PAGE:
When you are involved in a divorce and there are minor children, one of your worst fears, as a non-custodial parent, is that your relationship with your children will suffer. Even if your relationship with your ex is strong, or he/she encourages access, you may choose to stay close, so that your kids have regular and meaningful contact. The question, though, can be “just how close?”
Take, for example, the arrangement a couple in Brooklyn worked out. They had a three-unit brownstone and decided to keep the apartment, with one parent living in the garden apartment, the other on the top floor, and a tenant in between. Both parents and children acknowledged that it was initially a difficult arrangement, as the adults struggled to maintain some level of privacy. Ultimately, though, they’ve found that it works very well. The kids love that their stuff is close by, regardless of where they are. The parents appreciate that they don’t have to pack a suitcase and drop kids off somewhere, or worry about when they will be picked up. They also find it convenient when one of the parents has a work emergency or other unanticipated event.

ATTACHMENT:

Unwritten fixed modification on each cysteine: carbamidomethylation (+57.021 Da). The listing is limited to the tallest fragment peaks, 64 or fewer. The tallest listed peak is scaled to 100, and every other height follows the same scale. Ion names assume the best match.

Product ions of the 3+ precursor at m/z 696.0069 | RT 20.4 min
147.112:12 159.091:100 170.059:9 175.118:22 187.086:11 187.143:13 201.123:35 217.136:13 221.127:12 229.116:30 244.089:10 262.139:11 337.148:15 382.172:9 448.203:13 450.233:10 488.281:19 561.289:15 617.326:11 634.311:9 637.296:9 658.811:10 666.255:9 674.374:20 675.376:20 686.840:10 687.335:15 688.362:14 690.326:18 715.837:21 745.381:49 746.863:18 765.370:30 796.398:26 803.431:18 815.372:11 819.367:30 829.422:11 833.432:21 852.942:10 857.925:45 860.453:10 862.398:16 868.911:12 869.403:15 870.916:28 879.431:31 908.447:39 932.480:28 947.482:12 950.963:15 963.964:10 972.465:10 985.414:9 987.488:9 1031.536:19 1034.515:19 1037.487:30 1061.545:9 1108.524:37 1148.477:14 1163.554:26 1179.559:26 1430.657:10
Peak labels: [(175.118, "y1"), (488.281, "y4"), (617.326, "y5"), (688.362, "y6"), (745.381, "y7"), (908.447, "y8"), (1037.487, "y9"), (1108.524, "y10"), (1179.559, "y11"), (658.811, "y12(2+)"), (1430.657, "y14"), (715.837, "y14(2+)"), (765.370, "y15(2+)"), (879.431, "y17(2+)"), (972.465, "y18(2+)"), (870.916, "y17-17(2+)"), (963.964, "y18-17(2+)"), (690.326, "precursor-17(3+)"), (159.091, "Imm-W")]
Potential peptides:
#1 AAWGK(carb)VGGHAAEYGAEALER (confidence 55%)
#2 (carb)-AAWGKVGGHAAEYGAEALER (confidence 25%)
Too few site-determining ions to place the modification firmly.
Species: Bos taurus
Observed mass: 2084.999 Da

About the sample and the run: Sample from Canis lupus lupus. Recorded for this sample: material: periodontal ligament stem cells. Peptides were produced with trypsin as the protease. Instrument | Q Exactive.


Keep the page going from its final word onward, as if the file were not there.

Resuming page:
Another approach that has been tried with mixed success is the concept of “bird-nesting,” where the children live in the same home and the parents alternate visits with the children. Many who have tried it find that it presents a lot of the problems associated with dropping off and picking up children—things get forgotten, times get mixed up, etc.
A compromise that has worked for many parents is locating within a few blocks or a couple miles of each other, allowing children to walk between the homes, or making a trip to pick up or drop off less of a burden on everyone.